As setups go, it’s pretty enticing. And, at first, the execution of it is decent, too.

The new location, Superman’s city of Metropolis, is big and detailed. The voice and animation work that’s gone into the antagonist-protagonists is some of the best I’ve ever seen. 

The fighting and movement are just so, so slick. Even compared to the Arkham games, it’s clear that this is Rocksteady’s blockbuster.

But, after a few hours, the doubts start to creep in. For a game that lets you swap between a giant shark-man-thing and a zoomster with a boomerang, the main characters all feel a little samey in the hands.

The story ends up being an abrupt, rather than luxurious, experience.

The new location, Superman's city of Metropolis, is big and detailed. The voice and animation work that's gone into the antagonist-protagonists is some of the best I've ever seen

The new location, Superman’s city of Metropolis, is big and detailed. The voice and animation work that’s gone into the antagonist-protagonists is some of the best I’ve ever seen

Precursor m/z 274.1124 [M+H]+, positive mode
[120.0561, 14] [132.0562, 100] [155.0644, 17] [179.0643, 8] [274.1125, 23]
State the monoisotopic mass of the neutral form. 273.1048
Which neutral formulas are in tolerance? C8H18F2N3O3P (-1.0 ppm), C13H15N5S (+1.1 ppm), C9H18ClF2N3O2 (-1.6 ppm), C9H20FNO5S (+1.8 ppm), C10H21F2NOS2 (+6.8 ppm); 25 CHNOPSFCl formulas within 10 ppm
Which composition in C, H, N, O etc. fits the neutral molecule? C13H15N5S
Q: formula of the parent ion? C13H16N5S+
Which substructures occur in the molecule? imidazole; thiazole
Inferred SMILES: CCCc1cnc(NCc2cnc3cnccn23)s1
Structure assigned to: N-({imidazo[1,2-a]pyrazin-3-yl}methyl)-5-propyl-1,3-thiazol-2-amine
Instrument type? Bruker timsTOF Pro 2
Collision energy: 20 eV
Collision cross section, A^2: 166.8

The fighting and movement are just so, so slick. Even compared to the Arkham games, it's clear that this is Rocksteady's blockbuster

The fighting and movement are just so, so slick. Even compared to the Arkham games, it’s clear that this is Rocksteady’s blockbuster

But, after a few hours, the doubts start to creep in. For a game that lets you swap between a giant shark-man-thing and a zoomster with a boomerang, the main characters all feel a little samey in the hands

But, after a few hours, the doubts start to creep in. For a game that lets you swap between a giant shark-man-thing and a zoomster with a boomerang, the main characters all feel a little samey in the hands

And then it all becomes clear: unlike the Arkham series, this is one of those persistent looter-shooters that seemed poised to take over gaming about five years ago. 

You’re meant to keep on at it, permanently online, with your friends. New storylines, costumes and weapons will be added in future – presumably for a fee.